Are you missing out because you don't like to negotiate? There is an old saying that "You don't get what you deserve, you get what you negotiate." But for most women, negotiating is at best something they don't think about and at worst something they avoid.
When I was a hiring manager at a Fortune 500 company, I made many job offers to both men and women. In almost every case the woman accepted the initial offer, and the man asked for something more.
Many women dislike car shopping because they hate the "process." When asking for something they will often accept a "no" rather than make a fuss. So for those of you who have settled for less because you were afraid to negotiate, here are a few tips.
1. Everything is negotiable.
You don't know what you can get if you never ask. If someone quotes a price, ask, "Is that the best you can do?" If you want a promotion, if your children want to stay up later, if your spouse wants to buy a new TV, and you want a new dishwasher; if your boss has asked you to take on a new assignment, if your company is trying to sign a new client, or whatever situation you find yourself in, recognize that almost everything can be negotiated.
Here's just one example. Suppose you have just been offered a new job. The salary may be less (or more) than you had expected. Should you just accept it? In most cases, my answer is no. Test the water by saying "Thank you so much for your offer. I am excited by the possibility of working for you and will get back to you by (provide a date)". Then do some homework on competitive salaries. When you call back, indicate that you are interested in the position, but the starting salary was a bit lower than what you would have expected for someone with your skills and experience. In many cases, they will sweeten the pot, and if they can't raise the salary, you might be able to negotiate a bit more vacation or the ability to work some days from home or a higher moving and living stipend or . . . The point is, you don't know until you try.
2. Know what you want and learn what they want.
The basic principle in negotiating is to know where you want to end up and know what the other side is looking to achieve. Sometimes this takes a lengthy process, and sometimes it is obvious at the start. But without boundaries on each side, negotiating will go nowhere.
3. Aim higher than you want to end up.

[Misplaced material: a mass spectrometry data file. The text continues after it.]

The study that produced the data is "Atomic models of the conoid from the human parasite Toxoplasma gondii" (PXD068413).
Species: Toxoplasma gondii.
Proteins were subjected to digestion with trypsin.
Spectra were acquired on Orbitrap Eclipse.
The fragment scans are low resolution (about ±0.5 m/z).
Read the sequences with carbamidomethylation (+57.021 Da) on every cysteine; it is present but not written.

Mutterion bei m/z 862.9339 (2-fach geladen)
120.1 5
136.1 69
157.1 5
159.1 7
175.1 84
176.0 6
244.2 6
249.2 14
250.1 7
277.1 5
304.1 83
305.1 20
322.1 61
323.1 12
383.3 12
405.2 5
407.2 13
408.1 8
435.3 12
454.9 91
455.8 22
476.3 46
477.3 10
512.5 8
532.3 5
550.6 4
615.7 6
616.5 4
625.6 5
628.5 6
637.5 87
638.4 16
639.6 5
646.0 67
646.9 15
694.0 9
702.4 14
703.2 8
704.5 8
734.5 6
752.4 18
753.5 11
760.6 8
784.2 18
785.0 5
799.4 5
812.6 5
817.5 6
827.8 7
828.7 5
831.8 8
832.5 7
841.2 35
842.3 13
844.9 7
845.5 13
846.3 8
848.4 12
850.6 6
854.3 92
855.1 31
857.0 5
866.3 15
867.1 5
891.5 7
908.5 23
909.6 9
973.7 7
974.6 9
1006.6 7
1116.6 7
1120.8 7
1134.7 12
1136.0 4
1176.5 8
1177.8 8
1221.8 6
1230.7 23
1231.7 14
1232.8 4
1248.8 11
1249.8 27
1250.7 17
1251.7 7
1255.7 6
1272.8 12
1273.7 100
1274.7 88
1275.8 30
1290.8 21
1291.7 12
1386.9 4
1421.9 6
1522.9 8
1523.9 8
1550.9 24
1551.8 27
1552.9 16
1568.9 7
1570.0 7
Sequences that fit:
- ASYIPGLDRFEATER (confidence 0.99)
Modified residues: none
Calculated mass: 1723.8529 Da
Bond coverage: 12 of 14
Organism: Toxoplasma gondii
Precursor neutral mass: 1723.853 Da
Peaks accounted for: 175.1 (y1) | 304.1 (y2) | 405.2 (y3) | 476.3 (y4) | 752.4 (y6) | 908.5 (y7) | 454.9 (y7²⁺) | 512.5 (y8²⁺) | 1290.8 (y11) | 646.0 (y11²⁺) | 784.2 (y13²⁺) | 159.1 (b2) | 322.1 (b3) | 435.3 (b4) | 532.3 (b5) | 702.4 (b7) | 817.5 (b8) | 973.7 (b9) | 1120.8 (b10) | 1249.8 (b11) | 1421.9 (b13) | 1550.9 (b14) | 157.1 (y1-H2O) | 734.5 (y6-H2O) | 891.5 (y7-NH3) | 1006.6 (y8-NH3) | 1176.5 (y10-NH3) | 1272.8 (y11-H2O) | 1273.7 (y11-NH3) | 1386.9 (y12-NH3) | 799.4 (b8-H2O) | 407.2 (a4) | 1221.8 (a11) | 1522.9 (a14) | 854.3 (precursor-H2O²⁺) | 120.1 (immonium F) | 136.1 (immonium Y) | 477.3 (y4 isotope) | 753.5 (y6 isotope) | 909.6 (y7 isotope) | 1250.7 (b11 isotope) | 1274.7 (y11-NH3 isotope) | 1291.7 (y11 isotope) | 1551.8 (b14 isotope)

You will most likely have to give a little to get what you want so it is always better to start high and leave yourself a little wiggle room. Be patient; the process is iterative.
4. Find some small things to agree on.
Getting a few little agreements accomplished early can establish a positive rapport and makes it easier to tackle the bigger things.
5. It's not about you winning; it's about both of you walking away satisfied.
In many negotiations, what is most important to you may not be that important to someone else. You may give in on something less important to you that the other side thinks is crucial and vice versa. The true winning is when both sides feel they have achieved a satisfactory settlement.
6. Learn all you can about the other side's position.
Since the other side is probably aiming high as well, ask questions and listen carefully to the answers. Never box yourself into a corner or issue ultimatums, just listen politely and unemotionally. Let the other side finish talking before you start.
7. Consider timing and location.
When you are under time pressure, you are often at a disadvantage, but the same thing goes for the other side. Understand how you can use the timing to your advantage. Many high-pressure salesmen will tell you that you have to decide by a given date. In most cases this is just a ploy to push you into giving in. Even that date is negotiable. Whenever possible, negotiate on your turf or at least on neutral territory.
8. Negotiate with the person who can commit to what you want.
We often give our positions and make our requests to someone who is not empowered to give us what we want. Whenever possible, you want to negotiate with the decision maker.
9. Know when you will walk away and be prepared to do so if necessary.
Some salaries are just too low, some costs are just too high, some positions are just not what you want, and some issues you just cannot accept. Know what these are and consider what you will do if you have to walk away. What is your backup plan? How low will you go before you walk?
10. Be fair.
You may have to work with, work for, or deal with the other side again. In fact, if you have negotiated in good faith and the other side feels they have been treated fairly, they will look forward to working with you again.
Negotiation gets easier with practice. Start small and gain confidence, and don't let fear of negotiating hold you back.
Owner and principal, Renee Weisman, is the author of
Winning in a Man’s World, 5 Ways to Get a Man to Listen, 7 Steps to Bragging the Right Way, and
Why Hillary Lost.
She is a featured writer for Excelle, Smallbizlink, Scientista Magazine, and the Poughkeepsie Journal. Renee was a distinguished engineer and director of engineering at IBM Corporation prior to retiring. Her nearly 40-year career included executive/ technical leadership positions. Having been one of the first women engineers, managers, and executives in the heavilymale dominated engineering field, she learned by “living it” how to capitalize on gender differences for individual and organizational profitability, especially during challenging times. She can help your firm do the same.
As a scientist, Renee’s classes provide hands-on exercises participants can use over and over again to perfect their skills. She also provides seminars to better prepare college students for corporate life.
Opinions expressed by the author are not necessarily those of WITI.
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